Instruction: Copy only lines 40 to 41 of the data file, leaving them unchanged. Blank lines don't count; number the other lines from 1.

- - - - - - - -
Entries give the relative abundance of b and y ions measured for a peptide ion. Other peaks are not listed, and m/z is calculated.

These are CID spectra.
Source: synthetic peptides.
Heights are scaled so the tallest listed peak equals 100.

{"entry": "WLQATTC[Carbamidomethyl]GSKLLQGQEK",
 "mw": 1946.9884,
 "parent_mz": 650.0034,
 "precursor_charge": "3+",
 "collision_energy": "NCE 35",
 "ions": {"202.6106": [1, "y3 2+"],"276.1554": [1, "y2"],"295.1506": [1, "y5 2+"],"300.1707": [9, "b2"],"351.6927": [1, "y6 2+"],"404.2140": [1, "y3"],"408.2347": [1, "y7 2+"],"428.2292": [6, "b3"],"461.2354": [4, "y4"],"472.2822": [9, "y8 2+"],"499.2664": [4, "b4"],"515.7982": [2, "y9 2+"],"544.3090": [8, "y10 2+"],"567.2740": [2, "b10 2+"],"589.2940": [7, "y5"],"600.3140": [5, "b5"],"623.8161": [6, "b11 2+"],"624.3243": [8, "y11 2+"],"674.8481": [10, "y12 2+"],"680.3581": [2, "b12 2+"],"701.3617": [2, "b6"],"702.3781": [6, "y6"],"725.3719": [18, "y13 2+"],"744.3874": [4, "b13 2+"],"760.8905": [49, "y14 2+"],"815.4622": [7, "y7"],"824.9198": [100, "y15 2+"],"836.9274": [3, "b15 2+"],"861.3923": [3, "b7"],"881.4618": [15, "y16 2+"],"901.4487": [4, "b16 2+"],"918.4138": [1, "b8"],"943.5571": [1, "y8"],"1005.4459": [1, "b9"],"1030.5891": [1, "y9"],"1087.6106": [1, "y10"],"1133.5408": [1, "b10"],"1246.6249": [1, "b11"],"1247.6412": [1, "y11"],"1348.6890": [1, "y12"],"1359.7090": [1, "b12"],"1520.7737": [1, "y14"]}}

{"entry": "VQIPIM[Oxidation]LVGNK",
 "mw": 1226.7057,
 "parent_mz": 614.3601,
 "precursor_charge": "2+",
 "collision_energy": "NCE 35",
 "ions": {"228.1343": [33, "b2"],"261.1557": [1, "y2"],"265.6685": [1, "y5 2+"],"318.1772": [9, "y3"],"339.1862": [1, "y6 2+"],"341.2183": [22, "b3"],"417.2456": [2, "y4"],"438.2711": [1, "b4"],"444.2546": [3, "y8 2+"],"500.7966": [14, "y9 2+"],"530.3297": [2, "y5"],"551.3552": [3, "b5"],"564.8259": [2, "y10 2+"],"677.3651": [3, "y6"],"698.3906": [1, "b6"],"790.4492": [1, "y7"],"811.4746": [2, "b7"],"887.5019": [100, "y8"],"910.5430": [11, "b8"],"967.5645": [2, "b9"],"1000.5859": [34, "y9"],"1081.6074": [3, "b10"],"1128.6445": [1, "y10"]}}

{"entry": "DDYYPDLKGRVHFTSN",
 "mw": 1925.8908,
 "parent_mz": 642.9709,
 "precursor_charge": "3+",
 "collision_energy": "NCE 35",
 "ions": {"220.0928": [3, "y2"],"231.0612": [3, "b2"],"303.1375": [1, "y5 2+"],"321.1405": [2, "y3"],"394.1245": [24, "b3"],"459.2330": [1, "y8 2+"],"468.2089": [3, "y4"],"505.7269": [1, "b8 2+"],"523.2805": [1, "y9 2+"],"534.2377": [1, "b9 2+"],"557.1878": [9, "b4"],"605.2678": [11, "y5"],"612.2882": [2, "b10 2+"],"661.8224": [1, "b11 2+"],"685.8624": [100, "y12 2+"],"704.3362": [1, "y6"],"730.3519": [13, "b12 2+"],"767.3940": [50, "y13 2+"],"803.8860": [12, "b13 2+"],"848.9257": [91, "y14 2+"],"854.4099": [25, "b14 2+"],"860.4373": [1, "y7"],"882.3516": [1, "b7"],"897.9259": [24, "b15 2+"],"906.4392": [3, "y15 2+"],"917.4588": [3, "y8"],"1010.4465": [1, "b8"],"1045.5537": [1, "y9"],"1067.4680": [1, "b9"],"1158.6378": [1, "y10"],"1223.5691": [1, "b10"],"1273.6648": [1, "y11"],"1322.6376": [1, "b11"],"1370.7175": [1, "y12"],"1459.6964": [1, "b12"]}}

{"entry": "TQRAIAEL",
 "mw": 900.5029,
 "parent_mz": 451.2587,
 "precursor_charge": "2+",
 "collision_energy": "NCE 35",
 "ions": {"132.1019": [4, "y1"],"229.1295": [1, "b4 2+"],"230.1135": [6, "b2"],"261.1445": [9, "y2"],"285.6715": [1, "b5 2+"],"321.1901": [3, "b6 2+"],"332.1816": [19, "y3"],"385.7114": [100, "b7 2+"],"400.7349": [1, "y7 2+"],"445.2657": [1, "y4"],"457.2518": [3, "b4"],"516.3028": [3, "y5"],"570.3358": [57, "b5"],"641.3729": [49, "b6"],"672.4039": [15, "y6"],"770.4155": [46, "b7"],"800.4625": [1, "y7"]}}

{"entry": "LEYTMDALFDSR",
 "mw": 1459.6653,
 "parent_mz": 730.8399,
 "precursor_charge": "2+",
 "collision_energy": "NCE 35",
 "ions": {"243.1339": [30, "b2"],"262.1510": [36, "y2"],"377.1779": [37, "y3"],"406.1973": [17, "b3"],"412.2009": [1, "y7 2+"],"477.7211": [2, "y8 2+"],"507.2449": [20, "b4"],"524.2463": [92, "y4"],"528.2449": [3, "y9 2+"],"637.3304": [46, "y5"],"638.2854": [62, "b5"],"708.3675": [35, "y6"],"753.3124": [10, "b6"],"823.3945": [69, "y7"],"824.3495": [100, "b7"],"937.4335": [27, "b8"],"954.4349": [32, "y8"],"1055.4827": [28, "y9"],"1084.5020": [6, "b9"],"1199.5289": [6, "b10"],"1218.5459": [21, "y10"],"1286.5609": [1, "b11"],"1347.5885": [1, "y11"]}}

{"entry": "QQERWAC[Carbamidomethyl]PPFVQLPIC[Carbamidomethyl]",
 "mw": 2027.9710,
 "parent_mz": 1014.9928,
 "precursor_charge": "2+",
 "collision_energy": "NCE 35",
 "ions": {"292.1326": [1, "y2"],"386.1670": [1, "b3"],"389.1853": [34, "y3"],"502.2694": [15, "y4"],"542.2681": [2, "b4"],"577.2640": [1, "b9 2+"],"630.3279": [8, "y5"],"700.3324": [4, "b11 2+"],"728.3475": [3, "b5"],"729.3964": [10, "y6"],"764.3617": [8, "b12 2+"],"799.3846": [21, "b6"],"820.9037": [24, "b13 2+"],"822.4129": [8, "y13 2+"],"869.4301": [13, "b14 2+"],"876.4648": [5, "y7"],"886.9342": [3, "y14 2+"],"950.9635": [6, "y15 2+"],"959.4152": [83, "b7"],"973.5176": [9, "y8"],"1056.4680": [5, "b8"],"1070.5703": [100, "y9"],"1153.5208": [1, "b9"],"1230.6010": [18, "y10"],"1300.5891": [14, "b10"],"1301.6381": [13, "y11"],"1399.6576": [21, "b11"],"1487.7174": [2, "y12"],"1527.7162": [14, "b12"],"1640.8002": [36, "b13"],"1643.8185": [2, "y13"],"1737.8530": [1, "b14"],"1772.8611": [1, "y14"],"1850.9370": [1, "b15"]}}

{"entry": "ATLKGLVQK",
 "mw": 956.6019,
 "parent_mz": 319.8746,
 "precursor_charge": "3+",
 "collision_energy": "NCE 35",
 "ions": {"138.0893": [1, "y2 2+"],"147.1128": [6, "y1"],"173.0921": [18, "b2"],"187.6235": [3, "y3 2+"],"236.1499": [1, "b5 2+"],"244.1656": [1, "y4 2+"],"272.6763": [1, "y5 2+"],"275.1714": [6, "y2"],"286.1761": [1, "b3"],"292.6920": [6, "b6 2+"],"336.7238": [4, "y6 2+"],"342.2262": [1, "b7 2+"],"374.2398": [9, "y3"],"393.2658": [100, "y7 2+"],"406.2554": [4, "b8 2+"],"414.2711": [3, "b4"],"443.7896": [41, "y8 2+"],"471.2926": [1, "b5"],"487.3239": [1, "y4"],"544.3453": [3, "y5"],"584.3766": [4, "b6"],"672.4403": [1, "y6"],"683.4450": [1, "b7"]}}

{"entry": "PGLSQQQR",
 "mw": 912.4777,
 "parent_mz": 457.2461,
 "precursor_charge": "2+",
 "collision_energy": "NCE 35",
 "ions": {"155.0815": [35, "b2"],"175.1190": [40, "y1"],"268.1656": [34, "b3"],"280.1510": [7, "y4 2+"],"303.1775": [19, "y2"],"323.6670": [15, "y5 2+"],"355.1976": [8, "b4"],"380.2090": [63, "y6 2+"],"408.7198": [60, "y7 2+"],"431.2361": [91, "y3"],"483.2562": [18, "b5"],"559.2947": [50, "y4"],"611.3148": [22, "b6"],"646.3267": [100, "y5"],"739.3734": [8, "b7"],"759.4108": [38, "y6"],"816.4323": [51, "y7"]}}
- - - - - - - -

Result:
 "ions": {"292.1326": [1, "y2"],"386.1670": [1, "b3"],"389.1853": [34, "y3"],"502.2694": [15, "y4"],"542.2681": [2, "b4"],"577.2640": [1, "b9 2+"],"630.3279": [8, "y5"],"700.3324": [4, "b11 2+"],"728.3475": [3, "b5"],"729.3964": [10, "y6"],"764.3617": [8, "b12 2+"],"799.3846": [21, "b6"],"820.9037": [24, "b13 2+"],"822.4129": [8, "y13 2+"],"869.4301": [13, "b14 2+"],"876.4648": [5, "y7"],"886.9342": [3, "y14 2+"],"950.9635": [6, "y15 2+"],"959.4152": [83, "b7"],"973.5176": [9, "y8"],"1056.4680": [5, "b8"],"1070.5703": [100, "y9"],"1153.5208": [1, "b9"],"1230.6010": [18, "y10"],"1300.5891": [14, "b10"],"1301.6381": [13, "y11"],"1399.6576": [21, "b11"],"1487.7174": [2, "y12"],"1527.7162": [14, "b12"],"1640.8002": [36, "b13"],"1643.8185": [2, "y13"],"1737.8530": [1, "b14"],"1772.8611": [1, "y14"],"1850.9370": [1, "b15"]}}

{"entry": "ATLKGLVQK",